Dendrobium has become something of a replacement for DMAA in recent years since the FDA banned the popular pre-workout/weight-loss substance. The most popular claim attached to Dendrobium is that it allegedly contains PEA (mentioned above). However, no studies have yet isolated PEA from Dendrobium, so it is unclear whether PEA is really responsible for the psychoactive effects of Dendrobium as a whole. More than likely, there are other alkaloids which contribute, though one thing is clear: Dendrobium is a psychoactive stimulant, which (because it’s a stimulant) may have potential as a fat-burner. The truth is, as of right now, not much research has been conducted on this substance so it’s difficult to draw those type of conclusions.


Theobromine belongs to the same class of chemical compounds as caffeine, known as methylxanthines. While its stimulant properties are less potent than caffeine, it is alleged to increase heart rate to a greater degree. In theory, increasing heart rate could provide more oxygen for fat oxidation (burning fat), but this is JUST a theory. Very few studies have examined the effects of Theobromine on weight loss, and those that have, have studied the effects in conjunction with other stimulants such as caffeine and synephrine. While we doubt Theobromine on its own would yield particularly significant results, it is possible that its addition in the formula could subtly compliment the effects of the more potent stimulants, and ultimately convey some sort of pro-fat-burning effects.


Guarana is a plant native to the Amazon, the fruit of which contains caffeine. Although guarana is touted as being a sort of “slow-release” form of caffeine, a study published in the Journal of Pharmacy and Pharmacology showed that there was no difference in absorption rates in rats. Human studies have yet to be confirmed, but there is certainly no reason to think that guarana is any different (in terms of absorption) than regular caffeine.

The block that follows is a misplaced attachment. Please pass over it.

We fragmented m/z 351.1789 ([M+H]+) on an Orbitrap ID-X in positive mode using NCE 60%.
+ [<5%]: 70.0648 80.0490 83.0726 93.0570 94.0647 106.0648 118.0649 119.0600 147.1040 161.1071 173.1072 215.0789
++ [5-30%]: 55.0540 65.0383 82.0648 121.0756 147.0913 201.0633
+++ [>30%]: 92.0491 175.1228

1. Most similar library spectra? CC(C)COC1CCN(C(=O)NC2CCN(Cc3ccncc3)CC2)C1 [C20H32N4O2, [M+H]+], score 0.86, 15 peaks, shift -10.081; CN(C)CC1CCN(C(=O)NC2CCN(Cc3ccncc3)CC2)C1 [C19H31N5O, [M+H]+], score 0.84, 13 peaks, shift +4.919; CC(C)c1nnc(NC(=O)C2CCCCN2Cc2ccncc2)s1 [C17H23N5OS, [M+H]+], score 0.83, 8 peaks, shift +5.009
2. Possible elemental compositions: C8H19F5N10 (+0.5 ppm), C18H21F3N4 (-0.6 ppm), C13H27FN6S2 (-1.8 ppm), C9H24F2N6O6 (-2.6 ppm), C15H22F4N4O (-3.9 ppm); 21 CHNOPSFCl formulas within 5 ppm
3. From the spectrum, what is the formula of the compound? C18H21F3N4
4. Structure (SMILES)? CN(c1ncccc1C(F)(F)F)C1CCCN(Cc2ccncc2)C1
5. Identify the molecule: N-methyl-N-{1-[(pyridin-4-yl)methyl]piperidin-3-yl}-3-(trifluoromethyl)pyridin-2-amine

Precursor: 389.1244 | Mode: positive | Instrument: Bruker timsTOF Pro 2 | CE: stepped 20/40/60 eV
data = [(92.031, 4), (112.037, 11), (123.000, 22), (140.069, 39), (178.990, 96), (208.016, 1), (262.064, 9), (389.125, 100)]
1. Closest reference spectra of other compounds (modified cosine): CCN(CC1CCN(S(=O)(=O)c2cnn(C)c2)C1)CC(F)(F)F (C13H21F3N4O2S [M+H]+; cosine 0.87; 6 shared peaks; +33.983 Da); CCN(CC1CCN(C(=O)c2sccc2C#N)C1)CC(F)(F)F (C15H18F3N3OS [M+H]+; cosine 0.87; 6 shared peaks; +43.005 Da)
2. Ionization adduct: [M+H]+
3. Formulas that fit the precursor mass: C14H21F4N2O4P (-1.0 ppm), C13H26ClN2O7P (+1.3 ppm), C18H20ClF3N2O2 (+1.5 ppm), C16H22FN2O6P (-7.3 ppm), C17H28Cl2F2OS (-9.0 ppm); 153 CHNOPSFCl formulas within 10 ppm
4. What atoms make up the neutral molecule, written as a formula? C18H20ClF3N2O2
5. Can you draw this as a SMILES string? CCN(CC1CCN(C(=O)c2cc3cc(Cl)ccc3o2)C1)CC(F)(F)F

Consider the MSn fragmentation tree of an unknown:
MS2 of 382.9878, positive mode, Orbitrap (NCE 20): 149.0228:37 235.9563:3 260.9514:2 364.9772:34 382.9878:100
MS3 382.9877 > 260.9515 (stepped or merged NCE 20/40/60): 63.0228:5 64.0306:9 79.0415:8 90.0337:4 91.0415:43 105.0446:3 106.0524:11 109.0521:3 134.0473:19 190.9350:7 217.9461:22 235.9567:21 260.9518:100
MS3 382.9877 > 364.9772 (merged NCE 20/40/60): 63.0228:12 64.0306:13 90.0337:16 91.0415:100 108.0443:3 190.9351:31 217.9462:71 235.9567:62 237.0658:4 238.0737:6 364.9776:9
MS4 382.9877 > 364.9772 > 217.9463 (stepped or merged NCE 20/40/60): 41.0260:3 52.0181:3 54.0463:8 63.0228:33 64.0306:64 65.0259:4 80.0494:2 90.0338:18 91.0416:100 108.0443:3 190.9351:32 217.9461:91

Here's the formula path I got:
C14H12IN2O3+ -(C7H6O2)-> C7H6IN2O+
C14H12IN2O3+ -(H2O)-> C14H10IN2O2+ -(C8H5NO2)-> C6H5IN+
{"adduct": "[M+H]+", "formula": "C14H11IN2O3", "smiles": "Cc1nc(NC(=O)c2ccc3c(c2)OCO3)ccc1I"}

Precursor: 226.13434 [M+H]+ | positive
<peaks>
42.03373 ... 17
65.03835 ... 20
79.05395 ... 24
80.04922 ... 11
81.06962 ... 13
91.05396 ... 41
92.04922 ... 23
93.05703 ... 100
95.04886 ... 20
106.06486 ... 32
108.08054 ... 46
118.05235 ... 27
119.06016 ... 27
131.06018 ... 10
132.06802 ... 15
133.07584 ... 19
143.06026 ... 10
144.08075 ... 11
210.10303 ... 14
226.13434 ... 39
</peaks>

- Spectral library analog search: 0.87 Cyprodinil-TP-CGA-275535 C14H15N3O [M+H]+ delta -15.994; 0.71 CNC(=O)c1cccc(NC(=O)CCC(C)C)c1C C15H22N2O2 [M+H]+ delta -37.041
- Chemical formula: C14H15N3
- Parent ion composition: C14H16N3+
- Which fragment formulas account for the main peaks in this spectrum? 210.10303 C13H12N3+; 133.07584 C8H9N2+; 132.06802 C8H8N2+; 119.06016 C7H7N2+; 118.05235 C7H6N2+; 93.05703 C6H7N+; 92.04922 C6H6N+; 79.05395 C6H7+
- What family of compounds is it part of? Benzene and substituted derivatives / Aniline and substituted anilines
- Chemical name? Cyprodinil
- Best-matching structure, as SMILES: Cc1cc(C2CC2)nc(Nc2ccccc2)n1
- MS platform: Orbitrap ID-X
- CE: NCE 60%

Multiple studies have confirmed Green Tea Extract appears to be able to induce fat-loss. Although this effect was originally thought to be related to caffeine content, more recent research has pointed to a green tea catechin known as Epigallocatechin gallate as the compound primarily responsible for these effects. Epigallocatechin gallate (EGCG) is an antioxidant found in green tea, and is a member of the group of antioxidants known as catechins. In addition to these antioxidant properties, EGCG has demonstrated the ability to induce fat–loss when combined with caffeine, more than just caffeine alone. EGCG works synergistically with caffeine in regards to its effect on noradrenaline. Caffeine boosts noradrenaline while EGCG inhibits catechol-o-methyl transferase (COMT), the enzyme responsible for the degredation of noradrenaline. So, caffeine increases noradrenaline, while EGCG prevents its breakdown, the net effect of which is increased levels of noradrenaline (which induces the breakdown of fat). Although caffeine is generally used along-side EGCG to induce catecholamine release, EGCG can be synergistic with endogenously produced catcholamines (from exercise) as well as other fat burning compounds that release catecholamines. However, since PMD makes no mention of the EGCG content, it is likely that this particular Green Tea Extract is actually standardized for caffeine as opposed to EGCG.


The ACG3 Charged formula is similar to Cardio Cuts in terms of its ingredient profile, though without the weight-loss related ingredients. While the formula certainly contains beneficial ingredients such as Creatine, Beta-Alanine and Taurine we question the actual doses of each ingredient. However, ACG3 contains a variety of stimulants which may certainly enhance focus and perceived energy during workouts.

Still not sure which pre-workout supplement is right for you? Check out our Top 10 Pre-Workout Supplements List!